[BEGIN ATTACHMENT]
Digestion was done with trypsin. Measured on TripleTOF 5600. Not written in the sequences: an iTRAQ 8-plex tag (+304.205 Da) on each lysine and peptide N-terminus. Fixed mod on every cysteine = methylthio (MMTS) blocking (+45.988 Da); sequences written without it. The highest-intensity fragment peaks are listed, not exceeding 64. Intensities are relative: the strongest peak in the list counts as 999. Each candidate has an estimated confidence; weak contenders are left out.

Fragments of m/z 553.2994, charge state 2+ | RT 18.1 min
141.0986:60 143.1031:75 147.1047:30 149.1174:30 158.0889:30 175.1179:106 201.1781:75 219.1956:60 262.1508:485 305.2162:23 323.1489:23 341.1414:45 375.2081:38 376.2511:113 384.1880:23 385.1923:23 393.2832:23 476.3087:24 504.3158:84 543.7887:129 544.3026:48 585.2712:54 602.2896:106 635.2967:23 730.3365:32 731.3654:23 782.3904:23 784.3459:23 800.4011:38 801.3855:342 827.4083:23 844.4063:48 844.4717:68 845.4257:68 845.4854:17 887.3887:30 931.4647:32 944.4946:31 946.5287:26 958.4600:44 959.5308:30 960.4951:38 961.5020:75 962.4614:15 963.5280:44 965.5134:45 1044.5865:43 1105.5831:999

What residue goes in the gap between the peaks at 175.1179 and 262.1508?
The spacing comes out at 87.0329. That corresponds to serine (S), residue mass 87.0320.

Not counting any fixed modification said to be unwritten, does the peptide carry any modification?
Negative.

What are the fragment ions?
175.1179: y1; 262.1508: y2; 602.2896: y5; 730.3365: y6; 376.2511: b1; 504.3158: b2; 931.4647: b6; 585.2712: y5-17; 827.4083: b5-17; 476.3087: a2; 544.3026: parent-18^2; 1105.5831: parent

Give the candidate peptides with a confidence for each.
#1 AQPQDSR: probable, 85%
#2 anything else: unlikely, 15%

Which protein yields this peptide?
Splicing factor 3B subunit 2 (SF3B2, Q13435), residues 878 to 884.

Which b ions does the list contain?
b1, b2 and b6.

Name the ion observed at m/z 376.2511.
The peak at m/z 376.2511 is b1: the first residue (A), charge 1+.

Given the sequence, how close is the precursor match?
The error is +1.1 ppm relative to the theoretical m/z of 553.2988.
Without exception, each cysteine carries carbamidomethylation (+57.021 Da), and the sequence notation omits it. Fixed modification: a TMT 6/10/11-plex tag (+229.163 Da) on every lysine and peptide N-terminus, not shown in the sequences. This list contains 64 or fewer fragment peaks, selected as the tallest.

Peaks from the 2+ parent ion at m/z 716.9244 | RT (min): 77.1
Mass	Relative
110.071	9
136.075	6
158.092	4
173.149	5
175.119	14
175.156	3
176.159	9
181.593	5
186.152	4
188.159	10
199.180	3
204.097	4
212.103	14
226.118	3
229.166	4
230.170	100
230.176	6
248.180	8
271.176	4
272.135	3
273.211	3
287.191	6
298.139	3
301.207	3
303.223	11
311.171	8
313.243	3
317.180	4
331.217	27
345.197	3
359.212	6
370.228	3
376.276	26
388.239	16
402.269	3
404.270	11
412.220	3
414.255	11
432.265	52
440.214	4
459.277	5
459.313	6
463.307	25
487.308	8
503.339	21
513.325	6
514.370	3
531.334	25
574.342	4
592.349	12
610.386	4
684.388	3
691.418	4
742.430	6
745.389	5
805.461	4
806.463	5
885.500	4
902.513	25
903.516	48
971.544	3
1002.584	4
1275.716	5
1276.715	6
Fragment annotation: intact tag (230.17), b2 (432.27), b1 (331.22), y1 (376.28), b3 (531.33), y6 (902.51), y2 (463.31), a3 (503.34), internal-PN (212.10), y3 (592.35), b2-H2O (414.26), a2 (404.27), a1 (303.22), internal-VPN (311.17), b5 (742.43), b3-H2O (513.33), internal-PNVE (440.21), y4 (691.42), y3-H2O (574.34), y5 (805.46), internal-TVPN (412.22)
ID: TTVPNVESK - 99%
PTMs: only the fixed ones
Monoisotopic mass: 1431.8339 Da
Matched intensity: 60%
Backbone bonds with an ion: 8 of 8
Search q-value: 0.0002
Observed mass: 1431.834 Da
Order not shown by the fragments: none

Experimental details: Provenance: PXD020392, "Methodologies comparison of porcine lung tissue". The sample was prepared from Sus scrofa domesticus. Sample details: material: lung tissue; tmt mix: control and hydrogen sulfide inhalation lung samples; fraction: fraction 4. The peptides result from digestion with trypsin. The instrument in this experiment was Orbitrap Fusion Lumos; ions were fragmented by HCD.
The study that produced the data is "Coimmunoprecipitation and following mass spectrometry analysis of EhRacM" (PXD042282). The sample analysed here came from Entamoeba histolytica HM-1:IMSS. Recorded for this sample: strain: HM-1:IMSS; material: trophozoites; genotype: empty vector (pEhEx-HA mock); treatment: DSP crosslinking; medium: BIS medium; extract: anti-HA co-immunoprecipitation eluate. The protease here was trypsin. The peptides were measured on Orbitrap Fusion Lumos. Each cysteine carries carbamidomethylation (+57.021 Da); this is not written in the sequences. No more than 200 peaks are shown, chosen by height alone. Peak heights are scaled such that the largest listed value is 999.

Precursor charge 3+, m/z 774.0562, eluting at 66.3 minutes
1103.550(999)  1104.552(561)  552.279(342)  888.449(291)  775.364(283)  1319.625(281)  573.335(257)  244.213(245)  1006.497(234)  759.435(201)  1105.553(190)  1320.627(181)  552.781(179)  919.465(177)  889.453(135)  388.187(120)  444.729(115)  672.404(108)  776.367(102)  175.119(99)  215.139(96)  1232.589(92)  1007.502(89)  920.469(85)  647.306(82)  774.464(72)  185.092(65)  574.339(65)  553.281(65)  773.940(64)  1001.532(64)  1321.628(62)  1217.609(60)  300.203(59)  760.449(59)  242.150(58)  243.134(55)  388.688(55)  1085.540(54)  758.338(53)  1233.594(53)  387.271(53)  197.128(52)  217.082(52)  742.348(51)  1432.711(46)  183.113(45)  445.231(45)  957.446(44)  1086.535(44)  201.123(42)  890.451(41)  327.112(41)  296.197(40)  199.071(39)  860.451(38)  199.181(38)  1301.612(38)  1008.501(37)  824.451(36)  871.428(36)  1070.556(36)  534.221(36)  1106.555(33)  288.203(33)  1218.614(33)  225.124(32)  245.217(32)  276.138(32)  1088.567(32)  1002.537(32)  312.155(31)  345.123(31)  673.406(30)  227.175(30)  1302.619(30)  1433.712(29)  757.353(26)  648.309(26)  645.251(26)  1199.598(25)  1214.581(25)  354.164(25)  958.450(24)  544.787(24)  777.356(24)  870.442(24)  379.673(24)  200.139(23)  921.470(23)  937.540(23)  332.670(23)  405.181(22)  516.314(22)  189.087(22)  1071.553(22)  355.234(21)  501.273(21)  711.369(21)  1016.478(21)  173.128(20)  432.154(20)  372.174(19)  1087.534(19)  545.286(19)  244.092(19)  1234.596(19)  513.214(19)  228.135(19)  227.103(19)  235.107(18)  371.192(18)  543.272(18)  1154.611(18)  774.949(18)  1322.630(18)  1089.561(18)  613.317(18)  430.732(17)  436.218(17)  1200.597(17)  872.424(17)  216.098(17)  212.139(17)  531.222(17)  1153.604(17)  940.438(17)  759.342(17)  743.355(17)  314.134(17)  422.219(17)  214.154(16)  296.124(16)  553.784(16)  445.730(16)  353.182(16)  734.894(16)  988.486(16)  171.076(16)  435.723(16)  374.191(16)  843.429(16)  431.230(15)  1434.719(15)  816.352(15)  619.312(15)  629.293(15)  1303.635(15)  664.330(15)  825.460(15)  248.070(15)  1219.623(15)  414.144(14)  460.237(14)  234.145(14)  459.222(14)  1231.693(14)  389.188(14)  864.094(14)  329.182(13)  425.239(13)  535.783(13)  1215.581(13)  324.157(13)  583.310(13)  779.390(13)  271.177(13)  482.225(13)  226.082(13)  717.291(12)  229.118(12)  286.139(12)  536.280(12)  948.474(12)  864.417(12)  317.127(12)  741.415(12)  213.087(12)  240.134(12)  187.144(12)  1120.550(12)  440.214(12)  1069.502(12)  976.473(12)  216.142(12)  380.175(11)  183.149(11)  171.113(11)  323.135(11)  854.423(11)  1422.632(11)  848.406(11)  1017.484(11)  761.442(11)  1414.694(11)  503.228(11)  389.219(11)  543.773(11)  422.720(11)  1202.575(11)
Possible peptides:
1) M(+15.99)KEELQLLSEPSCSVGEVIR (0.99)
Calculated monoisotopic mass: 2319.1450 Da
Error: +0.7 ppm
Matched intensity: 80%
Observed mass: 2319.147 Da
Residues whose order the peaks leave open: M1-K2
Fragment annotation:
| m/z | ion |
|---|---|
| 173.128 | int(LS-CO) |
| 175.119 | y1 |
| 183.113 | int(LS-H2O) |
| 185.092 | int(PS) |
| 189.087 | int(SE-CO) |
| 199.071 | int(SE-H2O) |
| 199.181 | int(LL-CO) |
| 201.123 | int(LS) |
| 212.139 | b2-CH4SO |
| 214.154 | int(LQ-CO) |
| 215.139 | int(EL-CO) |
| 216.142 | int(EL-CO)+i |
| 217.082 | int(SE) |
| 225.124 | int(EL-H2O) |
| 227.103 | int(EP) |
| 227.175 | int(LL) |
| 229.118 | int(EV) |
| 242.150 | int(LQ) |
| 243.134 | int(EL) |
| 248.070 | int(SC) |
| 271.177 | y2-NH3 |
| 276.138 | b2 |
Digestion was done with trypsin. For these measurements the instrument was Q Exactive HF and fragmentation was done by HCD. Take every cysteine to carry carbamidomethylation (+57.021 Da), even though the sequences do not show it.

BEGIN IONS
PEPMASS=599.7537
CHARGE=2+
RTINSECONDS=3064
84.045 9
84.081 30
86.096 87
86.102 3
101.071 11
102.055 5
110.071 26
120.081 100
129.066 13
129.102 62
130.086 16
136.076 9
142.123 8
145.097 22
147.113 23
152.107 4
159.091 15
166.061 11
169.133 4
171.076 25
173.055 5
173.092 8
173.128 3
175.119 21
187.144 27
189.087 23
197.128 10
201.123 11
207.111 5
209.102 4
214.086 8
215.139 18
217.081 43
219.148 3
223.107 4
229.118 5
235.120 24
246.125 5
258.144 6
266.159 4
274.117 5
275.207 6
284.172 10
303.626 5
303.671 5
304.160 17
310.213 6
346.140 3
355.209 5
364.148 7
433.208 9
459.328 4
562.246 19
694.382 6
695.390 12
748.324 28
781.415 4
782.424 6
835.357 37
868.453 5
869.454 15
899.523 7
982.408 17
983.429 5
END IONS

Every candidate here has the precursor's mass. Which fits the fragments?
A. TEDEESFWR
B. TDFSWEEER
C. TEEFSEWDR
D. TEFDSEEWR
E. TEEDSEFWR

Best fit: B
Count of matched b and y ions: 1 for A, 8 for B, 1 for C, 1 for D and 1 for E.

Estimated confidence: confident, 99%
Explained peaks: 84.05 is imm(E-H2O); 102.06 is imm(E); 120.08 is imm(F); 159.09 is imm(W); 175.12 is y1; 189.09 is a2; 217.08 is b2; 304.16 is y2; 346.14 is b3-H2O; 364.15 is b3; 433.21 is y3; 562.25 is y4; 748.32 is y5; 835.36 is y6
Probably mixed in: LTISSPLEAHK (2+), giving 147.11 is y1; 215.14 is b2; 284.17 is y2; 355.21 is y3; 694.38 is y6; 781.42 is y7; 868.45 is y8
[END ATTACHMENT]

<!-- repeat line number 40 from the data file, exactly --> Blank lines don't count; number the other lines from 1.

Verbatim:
230.176	6